Larry B. Caley


Prior to USAF

Born and raised in Indiana until age 10. Family moved to Southern California for my ‘formative years’ and after one year of Junior College we moved to Corpus Christi, Texas (17 years old at that time). I didn’t like Texas “all that much” and we arrived 2 weeks after the school year began (would have been my Sophomore year), and was told I “had missed too much to enroll for this semester”. Yeah, right. As soon as I turned 18 I went to San Antonio and enlisted in the USAF. As I was raised in So. Cal. during the formative teen years, I still call myself a “So. Cal” boy.

Enlisted Experience

Of course, after Basic in Lackland I was “shipped out” to Kelly for a (6 month) course as a 202XX.. Don’t try to get away from Texas, once it grabs one, one is “lost”. From Lackland I went to a great assignment at 3rd Radio Sq at Elmendorf, Alaska. Met my first wife (a 5’10” Swede) while stationed there, and we married after my assignment back to Kelly. We made a trip to Goodfellow AFB to visit Hank, my Supervisor in Alaska and his wife (Elsie’s neighbors in Alaska), and the Swede found out she liked San Angelo even less than San Antonio, in spite of the 97 pound catfish they had pulled out of Lake Concho. We then spent 3 years making short trips around Europe from “base camp” at Zweibruecken, Germany. Applied for OCS and was told to try again, later. Reassignment from Germany was to: (where else) Hqs, Kelly. Enrolled in a couple of night courses at San Antonio Jr. College (another story), and reapplied for OCS. Assigned to OC Class 63C.

Memories of OC Experience

Elsie worked at Randolph (the opposite direction from where we lived and Lackland). Ackerman’s wife, as a result, was my “mother” during the fun six months on Lackland. I always said: ” Make me an O-6 and I’ll go through this course again, any time.” Other than Ron Black there were a lot of pretty good times at Lackland this time around. Met a lot of fine people, learned about as much as anyone else, I guess. Black’s Assistant (Burns) was a “mother” like I turned out as First Class. Think he inspired me more than Black, and he was at Monkey Mountain when I got to VN. Like the man said in “Look Homeward Angel”: “There were a lot of good days, and a lot of bad days; that’s all there was, a lot of days.” Space limitations preclude long stories of OCS, even Thomas A. Becker’s being found with a bed leg STUFFED with butts (I think count was “lost” at 67, or so.)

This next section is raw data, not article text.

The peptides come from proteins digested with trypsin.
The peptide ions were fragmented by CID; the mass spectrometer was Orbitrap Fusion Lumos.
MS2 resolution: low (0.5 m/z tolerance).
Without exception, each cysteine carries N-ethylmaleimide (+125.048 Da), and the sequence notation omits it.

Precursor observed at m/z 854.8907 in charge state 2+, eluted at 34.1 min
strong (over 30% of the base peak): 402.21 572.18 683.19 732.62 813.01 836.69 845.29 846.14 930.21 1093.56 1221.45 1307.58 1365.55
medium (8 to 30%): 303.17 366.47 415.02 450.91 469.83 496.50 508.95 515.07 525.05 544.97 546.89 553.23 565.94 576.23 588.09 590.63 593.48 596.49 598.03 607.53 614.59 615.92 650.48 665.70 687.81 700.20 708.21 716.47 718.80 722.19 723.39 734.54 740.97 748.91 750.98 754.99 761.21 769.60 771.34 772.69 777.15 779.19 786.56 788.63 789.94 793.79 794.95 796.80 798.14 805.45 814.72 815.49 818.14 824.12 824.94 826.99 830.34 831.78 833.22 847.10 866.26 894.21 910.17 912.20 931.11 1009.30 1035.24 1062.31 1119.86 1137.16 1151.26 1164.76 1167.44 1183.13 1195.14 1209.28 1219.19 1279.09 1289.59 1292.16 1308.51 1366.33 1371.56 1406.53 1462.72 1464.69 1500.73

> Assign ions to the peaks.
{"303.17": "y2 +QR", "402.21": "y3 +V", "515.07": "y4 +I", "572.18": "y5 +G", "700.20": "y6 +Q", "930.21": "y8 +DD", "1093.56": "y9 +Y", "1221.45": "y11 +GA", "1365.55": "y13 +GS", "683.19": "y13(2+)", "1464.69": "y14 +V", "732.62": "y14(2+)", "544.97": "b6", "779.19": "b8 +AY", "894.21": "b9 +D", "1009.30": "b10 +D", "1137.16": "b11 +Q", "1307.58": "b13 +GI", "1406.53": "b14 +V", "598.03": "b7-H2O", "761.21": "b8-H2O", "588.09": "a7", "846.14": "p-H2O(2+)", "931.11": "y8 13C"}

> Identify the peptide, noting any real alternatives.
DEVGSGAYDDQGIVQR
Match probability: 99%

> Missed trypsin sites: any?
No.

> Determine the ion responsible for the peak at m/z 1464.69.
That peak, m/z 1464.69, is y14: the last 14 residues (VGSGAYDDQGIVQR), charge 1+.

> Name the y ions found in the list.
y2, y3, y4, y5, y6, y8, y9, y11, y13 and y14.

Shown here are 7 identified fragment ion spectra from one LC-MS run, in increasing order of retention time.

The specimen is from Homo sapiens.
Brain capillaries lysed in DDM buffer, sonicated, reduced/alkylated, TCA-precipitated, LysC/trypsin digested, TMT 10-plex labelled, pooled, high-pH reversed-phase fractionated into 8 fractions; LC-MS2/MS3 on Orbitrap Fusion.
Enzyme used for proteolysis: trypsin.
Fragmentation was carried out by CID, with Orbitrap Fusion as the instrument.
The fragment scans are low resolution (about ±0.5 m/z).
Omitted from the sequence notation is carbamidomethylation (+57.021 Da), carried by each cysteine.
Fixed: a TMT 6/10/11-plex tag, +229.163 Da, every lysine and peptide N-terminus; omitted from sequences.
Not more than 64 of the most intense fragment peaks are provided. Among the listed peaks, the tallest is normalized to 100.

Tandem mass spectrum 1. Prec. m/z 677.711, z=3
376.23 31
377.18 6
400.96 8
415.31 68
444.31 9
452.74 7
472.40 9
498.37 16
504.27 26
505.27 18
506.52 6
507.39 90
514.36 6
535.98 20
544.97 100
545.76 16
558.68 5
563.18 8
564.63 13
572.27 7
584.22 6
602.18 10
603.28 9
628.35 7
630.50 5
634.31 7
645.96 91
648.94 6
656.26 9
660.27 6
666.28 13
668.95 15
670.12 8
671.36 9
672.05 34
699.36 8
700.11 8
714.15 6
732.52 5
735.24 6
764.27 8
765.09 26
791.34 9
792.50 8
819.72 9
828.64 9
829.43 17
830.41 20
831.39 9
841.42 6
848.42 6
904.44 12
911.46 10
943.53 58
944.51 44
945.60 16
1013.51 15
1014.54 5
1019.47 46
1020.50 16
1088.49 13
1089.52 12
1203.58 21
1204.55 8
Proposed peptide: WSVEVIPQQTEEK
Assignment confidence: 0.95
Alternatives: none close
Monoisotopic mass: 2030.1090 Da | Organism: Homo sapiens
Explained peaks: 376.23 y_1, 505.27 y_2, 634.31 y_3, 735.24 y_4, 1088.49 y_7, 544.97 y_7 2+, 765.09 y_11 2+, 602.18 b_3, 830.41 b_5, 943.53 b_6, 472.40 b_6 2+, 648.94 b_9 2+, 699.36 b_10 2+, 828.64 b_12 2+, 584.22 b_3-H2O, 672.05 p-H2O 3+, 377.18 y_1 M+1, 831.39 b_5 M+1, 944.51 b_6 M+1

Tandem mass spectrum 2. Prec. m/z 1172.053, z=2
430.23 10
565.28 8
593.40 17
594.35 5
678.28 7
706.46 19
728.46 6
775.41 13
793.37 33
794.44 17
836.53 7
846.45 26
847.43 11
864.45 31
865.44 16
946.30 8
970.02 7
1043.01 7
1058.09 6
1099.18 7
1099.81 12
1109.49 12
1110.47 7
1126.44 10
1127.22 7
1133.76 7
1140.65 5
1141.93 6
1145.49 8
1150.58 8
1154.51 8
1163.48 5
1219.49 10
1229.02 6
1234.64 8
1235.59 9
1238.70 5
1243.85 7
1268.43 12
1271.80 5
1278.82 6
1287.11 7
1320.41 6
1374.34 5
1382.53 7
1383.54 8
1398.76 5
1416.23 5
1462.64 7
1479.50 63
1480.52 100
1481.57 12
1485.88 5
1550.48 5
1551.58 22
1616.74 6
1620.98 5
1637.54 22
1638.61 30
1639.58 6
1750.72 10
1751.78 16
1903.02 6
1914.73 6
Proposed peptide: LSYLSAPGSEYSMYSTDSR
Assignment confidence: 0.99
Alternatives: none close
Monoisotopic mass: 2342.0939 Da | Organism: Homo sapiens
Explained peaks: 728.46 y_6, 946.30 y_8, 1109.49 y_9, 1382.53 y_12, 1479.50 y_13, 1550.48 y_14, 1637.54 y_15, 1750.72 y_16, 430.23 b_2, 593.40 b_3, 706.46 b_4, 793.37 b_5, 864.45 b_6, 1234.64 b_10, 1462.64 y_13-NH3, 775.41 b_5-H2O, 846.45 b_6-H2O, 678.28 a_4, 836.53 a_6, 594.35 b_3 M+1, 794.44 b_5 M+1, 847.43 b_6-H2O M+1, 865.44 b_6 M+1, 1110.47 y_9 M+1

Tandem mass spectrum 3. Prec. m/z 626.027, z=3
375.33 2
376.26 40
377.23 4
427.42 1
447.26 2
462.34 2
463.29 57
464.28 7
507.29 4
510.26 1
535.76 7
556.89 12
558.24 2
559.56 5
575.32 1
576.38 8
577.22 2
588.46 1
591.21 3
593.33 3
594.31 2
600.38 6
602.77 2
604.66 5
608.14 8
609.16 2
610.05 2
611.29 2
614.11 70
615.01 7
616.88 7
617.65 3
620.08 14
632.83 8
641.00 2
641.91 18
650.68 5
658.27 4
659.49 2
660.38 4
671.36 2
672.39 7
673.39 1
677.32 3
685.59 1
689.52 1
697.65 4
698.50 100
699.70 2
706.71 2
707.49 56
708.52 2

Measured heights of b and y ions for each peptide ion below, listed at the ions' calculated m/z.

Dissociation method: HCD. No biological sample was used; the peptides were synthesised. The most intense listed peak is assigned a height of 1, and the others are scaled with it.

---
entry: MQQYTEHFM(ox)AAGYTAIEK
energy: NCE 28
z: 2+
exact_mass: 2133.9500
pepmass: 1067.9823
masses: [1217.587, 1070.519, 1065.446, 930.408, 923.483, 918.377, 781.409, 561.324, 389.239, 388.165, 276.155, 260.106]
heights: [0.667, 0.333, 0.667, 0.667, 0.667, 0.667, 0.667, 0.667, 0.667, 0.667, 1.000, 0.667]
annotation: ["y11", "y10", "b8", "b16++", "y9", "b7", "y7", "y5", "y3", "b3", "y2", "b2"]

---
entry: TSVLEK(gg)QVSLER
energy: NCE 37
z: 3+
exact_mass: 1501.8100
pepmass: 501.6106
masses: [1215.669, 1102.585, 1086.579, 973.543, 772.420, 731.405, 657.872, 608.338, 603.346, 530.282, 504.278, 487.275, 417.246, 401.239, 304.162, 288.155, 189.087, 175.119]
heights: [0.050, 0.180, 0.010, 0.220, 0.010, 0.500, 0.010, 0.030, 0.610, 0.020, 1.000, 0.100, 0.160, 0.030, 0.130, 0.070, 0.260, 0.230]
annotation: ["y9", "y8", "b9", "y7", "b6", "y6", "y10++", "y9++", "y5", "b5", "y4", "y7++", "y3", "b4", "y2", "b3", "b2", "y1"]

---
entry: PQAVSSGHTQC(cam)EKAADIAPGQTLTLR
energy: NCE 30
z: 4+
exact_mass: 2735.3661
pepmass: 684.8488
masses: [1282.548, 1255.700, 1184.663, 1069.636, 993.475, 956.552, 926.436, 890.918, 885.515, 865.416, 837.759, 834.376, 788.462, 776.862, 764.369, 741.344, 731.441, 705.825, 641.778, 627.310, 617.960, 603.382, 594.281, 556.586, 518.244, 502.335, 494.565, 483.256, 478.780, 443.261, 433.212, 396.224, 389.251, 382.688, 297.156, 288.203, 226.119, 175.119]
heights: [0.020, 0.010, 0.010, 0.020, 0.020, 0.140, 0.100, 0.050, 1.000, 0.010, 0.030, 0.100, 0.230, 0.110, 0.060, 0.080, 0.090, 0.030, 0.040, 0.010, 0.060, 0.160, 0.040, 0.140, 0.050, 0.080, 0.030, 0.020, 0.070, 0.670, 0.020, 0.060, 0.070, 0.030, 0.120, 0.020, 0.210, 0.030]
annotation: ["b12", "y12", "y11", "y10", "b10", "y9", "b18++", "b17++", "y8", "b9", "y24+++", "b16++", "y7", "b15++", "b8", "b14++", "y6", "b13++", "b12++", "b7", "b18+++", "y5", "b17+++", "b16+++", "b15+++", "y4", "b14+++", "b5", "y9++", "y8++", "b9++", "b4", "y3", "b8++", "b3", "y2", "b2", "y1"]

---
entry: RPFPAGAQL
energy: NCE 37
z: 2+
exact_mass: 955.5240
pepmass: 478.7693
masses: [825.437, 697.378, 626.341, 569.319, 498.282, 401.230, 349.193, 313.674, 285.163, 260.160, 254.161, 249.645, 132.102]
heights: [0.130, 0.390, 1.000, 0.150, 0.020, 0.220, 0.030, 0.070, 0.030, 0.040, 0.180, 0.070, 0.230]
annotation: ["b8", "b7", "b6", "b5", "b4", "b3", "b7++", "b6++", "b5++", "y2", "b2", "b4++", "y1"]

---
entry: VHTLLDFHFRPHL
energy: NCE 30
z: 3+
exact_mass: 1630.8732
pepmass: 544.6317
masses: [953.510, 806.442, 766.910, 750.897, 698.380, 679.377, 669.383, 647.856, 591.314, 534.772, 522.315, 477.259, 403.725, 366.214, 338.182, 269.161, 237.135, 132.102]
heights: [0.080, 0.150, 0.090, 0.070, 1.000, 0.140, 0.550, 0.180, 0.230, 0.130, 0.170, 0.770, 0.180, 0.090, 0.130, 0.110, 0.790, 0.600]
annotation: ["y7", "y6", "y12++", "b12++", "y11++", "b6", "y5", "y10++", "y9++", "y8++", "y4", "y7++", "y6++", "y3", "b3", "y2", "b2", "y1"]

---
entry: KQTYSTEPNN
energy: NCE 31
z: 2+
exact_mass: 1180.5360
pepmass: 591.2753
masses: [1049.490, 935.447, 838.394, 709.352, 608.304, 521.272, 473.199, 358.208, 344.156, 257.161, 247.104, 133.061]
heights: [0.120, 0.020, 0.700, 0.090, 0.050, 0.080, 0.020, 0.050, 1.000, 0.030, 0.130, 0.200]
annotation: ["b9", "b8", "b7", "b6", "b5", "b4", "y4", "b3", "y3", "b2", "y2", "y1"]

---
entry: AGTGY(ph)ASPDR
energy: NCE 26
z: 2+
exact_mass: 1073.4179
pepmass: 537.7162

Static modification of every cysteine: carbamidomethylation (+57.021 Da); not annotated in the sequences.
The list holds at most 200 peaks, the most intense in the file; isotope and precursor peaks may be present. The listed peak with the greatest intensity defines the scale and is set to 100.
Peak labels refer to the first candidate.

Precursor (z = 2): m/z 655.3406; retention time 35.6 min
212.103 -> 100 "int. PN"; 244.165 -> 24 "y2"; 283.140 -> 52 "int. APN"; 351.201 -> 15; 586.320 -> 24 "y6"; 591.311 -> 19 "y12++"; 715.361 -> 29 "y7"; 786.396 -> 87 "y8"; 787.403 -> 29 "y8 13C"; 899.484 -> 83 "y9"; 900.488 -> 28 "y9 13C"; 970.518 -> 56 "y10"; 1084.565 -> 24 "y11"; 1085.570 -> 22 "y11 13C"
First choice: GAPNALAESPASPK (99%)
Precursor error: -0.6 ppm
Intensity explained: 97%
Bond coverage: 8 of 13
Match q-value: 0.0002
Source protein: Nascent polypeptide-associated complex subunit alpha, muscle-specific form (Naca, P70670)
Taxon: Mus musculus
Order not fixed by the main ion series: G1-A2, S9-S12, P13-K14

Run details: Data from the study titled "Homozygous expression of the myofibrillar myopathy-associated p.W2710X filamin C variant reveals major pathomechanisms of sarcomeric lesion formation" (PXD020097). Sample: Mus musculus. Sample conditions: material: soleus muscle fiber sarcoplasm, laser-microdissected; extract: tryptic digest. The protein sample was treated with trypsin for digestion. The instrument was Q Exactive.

Life after OCS

First assignment was as Spec Asst to Capt. L’Italien until my clearance came through – that took a couple weeks to a month; then on to Goodfellow AFB to “attend” the 8035 School “so I could get back out into the field and take my place as a “certified Flt Cmdr”. Oh, yeah! Upon graduation I was “captured” to instruct F Block, and finally escaped by buying a new Ford Fairlane after 2 years. Spent a “little” time at the O Club during this time – like I said, the Swede did not “care much” for San Angelo; so after I had been there about 2 months, she and one of her 3rd Grade Teacher friends decided San Francisco would be a great lifestyle for a couple of fine-looking, sharp, ready ladies. They stopped off to tell me they were heading for San Francisco “for the summer” on their way West. I saw her about two years later on my way through Travis heading for “the war” zone. I had received assignment as AFSSO Korea, which was promptly commandeered by one of my former students who had gone to Washington, D.C. (one can pull the rug out from under anyone if one is in the correct place at the correct time, right?) – because he didn’t want to go to Viet Nam as a Flt Cmdr. DaNang wasn’t bad when the monsoon season wasn’t in, but a “nightcap” helped for sleeping during the day. Received my railroad tracks during my 2nd year at DaNang. That part I liked.